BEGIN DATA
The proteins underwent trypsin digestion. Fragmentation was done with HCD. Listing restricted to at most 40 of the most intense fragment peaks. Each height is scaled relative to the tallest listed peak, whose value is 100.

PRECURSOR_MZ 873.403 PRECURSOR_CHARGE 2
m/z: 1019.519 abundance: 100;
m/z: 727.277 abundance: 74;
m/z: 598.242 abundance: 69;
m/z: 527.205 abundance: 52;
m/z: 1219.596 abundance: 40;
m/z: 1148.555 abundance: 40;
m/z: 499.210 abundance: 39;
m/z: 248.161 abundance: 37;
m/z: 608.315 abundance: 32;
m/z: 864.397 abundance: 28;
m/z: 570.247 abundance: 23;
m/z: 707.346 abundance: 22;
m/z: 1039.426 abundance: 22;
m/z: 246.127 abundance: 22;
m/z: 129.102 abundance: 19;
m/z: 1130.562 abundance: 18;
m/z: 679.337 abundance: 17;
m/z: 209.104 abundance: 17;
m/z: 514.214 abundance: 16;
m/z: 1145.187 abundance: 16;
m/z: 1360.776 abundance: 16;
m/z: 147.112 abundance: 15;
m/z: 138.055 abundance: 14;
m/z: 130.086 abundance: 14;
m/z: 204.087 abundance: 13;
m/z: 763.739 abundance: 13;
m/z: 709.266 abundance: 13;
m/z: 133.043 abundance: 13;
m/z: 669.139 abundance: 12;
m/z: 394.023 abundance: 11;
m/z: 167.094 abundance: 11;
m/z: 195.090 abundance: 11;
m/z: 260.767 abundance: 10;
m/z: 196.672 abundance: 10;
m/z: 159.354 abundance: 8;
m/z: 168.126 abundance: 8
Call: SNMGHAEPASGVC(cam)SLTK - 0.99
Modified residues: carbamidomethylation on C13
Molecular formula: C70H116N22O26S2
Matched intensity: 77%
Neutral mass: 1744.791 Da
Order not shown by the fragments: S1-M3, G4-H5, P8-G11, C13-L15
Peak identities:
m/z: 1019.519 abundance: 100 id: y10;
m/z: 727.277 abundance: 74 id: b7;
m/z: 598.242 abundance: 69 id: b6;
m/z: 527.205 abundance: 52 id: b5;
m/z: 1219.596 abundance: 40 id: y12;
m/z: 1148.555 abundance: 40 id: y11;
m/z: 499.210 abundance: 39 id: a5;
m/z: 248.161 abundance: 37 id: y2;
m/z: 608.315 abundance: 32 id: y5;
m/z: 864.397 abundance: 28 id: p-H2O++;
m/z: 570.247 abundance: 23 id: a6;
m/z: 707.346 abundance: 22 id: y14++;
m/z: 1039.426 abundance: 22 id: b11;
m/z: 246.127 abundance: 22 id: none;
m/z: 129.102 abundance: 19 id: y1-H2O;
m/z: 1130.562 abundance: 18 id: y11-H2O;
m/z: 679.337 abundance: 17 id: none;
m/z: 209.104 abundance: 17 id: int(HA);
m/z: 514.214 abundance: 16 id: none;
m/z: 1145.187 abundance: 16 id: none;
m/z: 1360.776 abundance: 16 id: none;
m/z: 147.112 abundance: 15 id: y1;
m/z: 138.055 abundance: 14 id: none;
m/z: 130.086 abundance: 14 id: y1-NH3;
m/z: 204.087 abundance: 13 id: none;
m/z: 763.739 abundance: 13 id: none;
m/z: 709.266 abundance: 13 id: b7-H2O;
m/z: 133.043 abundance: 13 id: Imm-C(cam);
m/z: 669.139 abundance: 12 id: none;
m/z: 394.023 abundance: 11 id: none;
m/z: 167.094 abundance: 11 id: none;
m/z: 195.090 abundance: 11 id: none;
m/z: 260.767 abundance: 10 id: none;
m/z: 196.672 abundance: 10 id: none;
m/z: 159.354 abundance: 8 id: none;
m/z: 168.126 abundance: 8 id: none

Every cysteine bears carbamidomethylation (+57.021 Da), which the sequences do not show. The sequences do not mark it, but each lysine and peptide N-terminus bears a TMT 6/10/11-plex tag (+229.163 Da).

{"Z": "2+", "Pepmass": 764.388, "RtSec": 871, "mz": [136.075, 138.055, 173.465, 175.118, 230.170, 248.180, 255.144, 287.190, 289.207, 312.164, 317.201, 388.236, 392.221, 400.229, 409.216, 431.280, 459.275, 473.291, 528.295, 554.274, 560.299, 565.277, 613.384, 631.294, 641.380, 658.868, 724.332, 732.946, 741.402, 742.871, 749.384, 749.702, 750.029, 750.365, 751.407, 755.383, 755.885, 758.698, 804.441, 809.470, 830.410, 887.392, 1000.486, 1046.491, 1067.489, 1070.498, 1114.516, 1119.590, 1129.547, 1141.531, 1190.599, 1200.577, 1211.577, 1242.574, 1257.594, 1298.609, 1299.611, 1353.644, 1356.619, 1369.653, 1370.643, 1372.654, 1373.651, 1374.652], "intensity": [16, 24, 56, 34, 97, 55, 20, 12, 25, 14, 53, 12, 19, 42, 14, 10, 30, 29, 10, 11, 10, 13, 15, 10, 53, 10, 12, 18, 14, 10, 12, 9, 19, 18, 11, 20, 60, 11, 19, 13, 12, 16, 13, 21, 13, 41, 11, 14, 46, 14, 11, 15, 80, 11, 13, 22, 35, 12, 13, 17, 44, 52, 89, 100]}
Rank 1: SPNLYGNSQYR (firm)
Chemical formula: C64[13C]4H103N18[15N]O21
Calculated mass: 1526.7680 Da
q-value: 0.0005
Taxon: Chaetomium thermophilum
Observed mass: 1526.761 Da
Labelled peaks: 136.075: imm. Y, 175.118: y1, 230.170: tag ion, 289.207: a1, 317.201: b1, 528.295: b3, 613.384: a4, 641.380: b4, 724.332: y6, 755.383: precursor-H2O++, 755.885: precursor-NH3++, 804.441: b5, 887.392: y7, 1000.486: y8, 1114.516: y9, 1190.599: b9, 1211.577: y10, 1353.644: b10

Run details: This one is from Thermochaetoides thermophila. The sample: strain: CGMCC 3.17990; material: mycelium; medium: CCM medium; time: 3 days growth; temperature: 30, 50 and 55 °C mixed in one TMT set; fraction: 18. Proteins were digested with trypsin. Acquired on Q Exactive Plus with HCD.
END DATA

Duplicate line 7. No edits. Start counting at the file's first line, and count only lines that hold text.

m/z: 1219.596 abundance: 40;